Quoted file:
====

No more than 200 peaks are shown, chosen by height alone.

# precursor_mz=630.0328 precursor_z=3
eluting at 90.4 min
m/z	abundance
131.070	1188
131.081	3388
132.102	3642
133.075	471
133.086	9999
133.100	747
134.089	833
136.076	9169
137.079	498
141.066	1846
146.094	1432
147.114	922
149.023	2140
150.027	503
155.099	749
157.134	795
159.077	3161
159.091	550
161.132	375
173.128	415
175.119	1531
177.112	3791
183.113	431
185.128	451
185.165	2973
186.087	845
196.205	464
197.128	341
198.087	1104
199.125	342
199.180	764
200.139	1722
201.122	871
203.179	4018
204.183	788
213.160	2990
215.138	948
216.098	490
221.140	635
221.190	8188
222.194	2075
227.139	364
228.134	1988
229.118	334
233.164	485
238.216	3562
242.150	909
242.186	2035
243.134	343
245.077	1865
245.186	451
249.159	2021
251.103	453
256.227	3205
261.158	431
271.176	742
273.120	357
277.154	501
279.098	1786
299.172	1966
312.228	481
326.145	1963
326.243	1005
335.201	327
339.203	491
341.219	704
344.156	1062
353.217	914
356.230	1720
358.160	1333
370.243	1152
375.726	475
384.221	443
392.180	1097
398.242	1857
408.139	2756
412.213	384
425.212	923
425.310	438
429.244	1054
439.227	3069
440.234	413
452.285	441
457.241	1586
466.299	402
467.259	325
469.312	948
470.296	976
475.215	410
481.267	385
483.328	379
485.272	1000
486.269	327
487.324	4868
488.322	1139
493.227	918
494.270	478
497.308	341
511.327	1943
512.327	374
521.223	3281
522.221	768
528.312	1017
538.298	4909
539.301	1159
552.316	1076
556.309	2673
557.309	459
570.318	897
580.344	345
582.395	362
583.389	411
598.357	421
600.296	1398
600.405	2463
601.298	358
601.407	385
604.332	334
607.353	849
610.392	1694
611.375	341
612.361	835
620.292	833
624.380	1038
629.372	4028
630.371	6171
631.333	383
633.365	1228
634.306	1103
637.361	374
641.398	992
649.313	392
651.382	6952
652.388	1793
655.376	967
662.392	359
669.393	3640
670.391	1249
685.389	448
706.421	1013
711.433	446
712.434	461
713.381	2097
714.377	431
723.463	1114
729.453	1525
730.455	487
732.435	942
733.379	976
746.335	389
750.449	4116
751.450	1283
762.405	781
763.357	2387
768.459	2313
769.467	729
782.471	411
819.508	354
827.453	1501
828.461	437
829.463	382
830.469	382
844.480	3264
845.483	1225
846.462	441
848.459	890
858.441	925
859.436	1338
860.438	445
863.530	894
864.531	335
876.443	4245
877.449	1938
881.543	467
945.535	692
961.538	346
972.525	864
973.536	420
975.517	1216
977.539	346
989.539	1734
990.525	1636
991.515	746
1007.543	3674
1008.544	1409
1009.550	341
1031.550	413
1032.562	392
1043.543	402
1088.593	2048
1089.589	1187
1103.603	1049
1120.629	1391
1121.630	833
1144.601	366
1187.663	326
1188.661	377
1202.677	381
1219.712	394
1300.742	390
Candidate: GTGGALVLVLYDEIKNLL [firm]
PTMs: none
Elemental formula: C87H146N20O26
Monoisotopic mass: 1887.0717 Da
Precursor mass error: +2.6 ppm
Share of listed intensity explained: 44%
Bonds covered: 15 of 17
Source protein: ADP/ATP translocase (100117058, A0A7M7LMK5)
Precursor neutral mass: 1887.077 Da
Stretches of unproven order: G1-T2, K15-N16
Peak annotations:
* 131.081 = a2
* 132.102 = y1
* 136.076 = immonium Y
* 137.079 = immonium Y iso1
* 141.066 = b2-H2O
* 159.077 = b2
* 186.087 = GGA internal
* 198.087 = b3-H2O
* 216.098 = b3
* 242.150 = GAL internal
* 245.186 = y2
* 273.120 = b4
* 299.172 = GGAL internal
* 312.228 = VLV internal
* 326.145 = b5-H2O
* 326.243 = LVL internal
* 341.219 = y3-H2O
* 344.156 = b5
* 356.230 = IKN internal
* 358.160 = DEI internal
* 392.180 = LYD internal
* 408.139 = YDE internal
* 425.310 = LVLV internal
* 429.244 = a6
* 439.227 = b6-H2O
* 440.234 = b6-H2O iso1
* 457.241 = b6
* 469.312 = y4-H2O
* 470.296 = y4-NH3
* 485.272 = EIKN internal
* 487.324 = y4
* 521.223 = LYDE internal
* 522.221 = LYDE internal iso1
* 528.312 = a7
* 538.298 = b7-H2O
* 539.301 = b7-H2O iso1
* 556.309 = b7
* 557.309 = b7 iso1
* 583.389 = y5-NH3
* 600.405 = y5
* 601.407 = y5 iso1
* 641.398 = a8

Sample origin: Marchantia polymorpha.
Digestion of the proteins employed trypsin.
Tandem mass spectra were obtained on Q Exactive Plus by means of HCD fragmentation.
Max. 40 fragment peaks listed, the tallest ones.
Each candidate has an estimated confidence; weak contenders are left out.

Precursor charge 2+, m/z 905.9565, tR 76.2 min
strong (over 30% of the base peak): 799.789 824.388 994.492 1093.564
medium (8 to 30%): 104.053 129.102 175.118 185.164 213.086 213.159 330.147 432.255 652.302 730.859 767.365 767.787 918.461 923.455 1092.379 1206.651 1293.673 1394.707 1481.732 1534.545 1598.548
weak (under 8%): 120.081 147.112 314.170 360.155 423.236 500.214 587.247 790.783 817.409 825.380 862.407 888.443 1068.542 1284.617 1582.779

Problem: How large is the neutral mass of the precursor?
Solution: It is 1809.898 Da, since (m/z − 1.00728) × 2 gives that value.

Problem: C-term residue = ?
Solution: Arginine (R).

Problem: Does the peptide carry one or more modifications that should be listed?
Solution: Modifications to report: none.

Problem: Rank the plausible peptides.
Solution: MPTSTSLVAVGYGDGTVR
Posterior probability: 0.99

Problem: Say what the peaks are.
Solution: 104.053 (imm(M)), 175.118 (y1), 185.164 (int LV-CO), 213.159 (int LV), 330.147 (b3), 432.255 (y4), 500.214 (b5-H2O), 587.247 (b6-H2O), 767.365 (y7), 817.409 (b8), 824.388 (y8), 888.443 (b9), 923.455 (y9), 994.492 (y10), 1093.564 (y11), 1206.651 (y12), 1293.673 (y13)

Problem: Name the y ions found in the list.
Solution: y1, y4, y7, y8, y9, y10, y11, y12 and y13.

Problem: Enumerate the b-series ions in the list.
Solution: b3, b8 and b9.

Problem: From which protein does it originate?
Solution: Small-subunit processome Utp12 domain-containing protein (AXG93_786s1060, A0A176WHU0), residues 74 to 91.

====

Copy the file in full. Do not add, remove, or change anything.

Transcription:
No more than 200 peaks are shown, chosen by height alone.

# precursor_mz=630.0328 precursor_z=3
eluting at 90.4 min
m/z	abundance
131.070	1188
131.081	3388
132.102	3642
133.075	471
133.086	9999
133.100	747
134.089	833
136.076	9169
137.079	498
141.066	1846
146.094	1432
147.114	922
149.023	2140
150.027	503
155.099	749
157.134	795
159.077	3161
159.091	550
161.132	375
173.128	415
175.119	1531
177.112	3791
183.113	431
185.128	451
185.165	2973
186.087	845
196.205	464
197.128	341
198.087	1104
199.125	342
199.180	764
200.139	1722
201.122	871
203.179	4018
204.183	788
213.160	2990
215.138	948
216.098	490
221.140	635
221.190	8188
222.194	2075
227.139	364
228.134	1988
229.118	334
233.164	485
238.216	3562
242.150	909
242.186	2035
243.134	343
245.077	1865
245.186	451
249.159	2021
251.103	453
256.227	3205
261.158	431
271.176	742
273.120	357
277.154	501
279.098	1786
299.172	1966
312.228	481
326.145	1963
326.243	1005
335.201	327
339.203	491
341.219	704
344.156	1062
353.217	914
356.230	1720
358.160	1333
370.243	1152
375.726	475
384.221	443
392.180	1097
398.242	1857
408.139	2756
412.213	384
425.212	923
425.310	438
429.244	1054
439.227	3069
440.234	413
452.285	441
457.241	1586
466.299	402
467.259	325
469.312	948
470.296	976
475.215	410
481.267	385
483.328	379
485.272	1000
486.269	327
487.324	4868
488.322	1139
493.227	918
494.270	478
497.308	341
511.327	1943
512.327	374
521.223	3281
522.221	768
528.312	1017
538.298	4909
539.301	1159
552.316	1076
556.309	2673
557.309	459
570.318	897
580.344	345
582.395	362
583.389	411
598.357	421
600.296	1398
600.405	2463
601.298	358
601.407	385
604.332	334
607.353	849
610.392	1694
611.375	341
612.361	835
620.292	833
624.380	1038
629.372	4028
630.371	6171
631.333	383
633.365	1228
634.306	1103
637.361	374
641.398	992
649.313	392
651.382	6952
652.388	1793
655.376	967
662.392	359
669.393	3640
670.391	1249
685.389	448
706.421	1013
711.433	446
712.434	461
713.381	2097
714.377	431
723.463	1114
729.453	1525
730.455	487
732.435	942
733.379	976
746.335	389
750.449	4116
751.450	1283
762.405	781
763.357	2387
768.459	2313
769.467	729
782.471	411
819.508	354
827.453	1501
828.461	437
829.463	382
830.469	382
844.480	3264
845.483	1225
846.462	441
848.459	890
858.441	925
859.436	1338
860.438	445
863.530	894
864.531	335
876.443	4245
877.449	1938
881.543	467
945.535	692
961.538	346
972.525	864
973.536	420
975.517	1216
977.539	346
989.539	1734
990.525	1636
991.515	746
1007.543	3674
1008.544	1409
1009.550	341
1031.550	413
1032.562	392
1043.543	402
1088.593	2048
1089.589	1187
1103.603	1049
1120.629	1391
1121.630	833
1144.601	366
1187.663	326
1188.661	377
1202.677	381
1219.712	394
1300.742	390
Candidate: GTGGALVLVLYDEIKNLL [firm]
PTMs: none
Elemental formula: C87H146N20O26
Monoisotopic mass: 1887.0717 Da
Precursor mass error: +2.6 ppm
Share of listed intensity explained: 44%
Bonds covered: 15 of 17
Source protein: ADP/ATP translocase (100117058, A0A7M7LMK5)
Precursor neutral mass: 1887.077 Da
Stretches of unproven order: G1-T2, K15-N16
Peak annotations:
* 131.081 = a2
* 132.102 = y1
* 136.076 = immonium Y
* 137.079 = immonium Y iso1
* 141.066 = b2-H2O
* 159.077 = b2
* 186.087 = GGA internal
* 198.087 = b3-H2O
* 216.098 = b3
* 242.150 = GAL internal
* 245.186 = y2
* 273.120 = b4
* 299.172 = GGAL internal
* 312.228 = VLV internal
* 326.145 = b5-H2O
* 326.243 = LVL internal
* 341.219 = y3-H2O
* 344.156 = b5
* 356.230 = IKN internal
* 358.160 = DEI internal
* 392.180 = LYD internal
* 408.139 = YDE internal
* 425.310 = LVLV internal
* 429.244 = a6
* 439.227 = b6-H2O
* 440.234 = b6-H2O iso1
* 457.241 = b6
* 469.312 = y4-H2O
* 470.296 = y4-NH3
* 485.272 = EIKN internal
* 487.324 = y4
* 521.223 = LYDE internal
* 522.221 = LYDE internal iso1
* 528.312 = a7
* 538.298 = b7-H2O
* 539.301 = b7-H2O iso1
* 556.309 = b7
* 557.309 = b7 iso1
* 583.389 = y5-NH3
* 600.405 = y5
* 601.407 = y5 iso1
* 641.398 = a8

Sample origin: Marchantia polymorpha.
Digestion of the proteins employed trypsin.
Tandem mass spectra were obtained on Q Exactive Plus by means of HCD fragmentation.
Max. 40 fragment peaks listed, the tallest ones.
Each candidate has an estimated confidence; weak contenders are left out.

Precursor charge 2+, m/z 905.9565, tR 76.2 min
strong (over 30% of the base peak): 799.789 824.388 994.492 1093.564
medium (8 to 30%): 104.053 129.102 175.118 185.164 213.086 213.159 330.147 432.255 652.302 730.859 767.365 767.787 918.461 923.455 1092.379 1206.651 1293.673 1394.707 1481.732 1534.545 1598.548
weak (under 8%): 120.081 147.112 314.170 360.155 423.236 500.214 587.247 790.783 817.409 825.380 862.407 888.443 1068.542 1284.617 1582.779

Problem: How large is the neutral mass of the precursor?
Solution: It is 1809.898 Da, since (m/z − 1.00728) × 2 gives that value.

Problem: C-term residue = ?
Solution: Arginine (R).

Problem: Does the peptide carry one or more modifications that should be listed?
Solution: Modifications to report: none.

Problem: Rank the plausible peptides.
Solution: MPTSTSLVAVGYGDGTVR
Posterior probability: 0.99

Problem: Say what the peaks are.
Solution: 104.053 (imm(M)), 175.118 (y1), 185.164 (int LV-CO), 213.159 (int LV), 330.147 (b3), 432.255 (y4), 500.214 (b5-H2O), 587.247 (b6-H2O), 767.365 (y7), 817.409 (b8), 824.388 (y8), 888.443 (b9), 923.455 (y9), 994.492 (y10), 1093.564 (y11), 1206.651 (y12), 1293.673 (y13)

Problem: Name the y ions found in the list.
Solution: y1, y4, y7, y8, y9, y10, y11, y12 and y13.

Problem: Enumerate the b-series ions in the list.
Solution: b3, b8 and b9.

Problem: From which protein does it originate?
Solution: Small-subunit processome Utp12 domain-containing protein (AXG93_786s1060, A0A176WHU0), residues 74 to 91.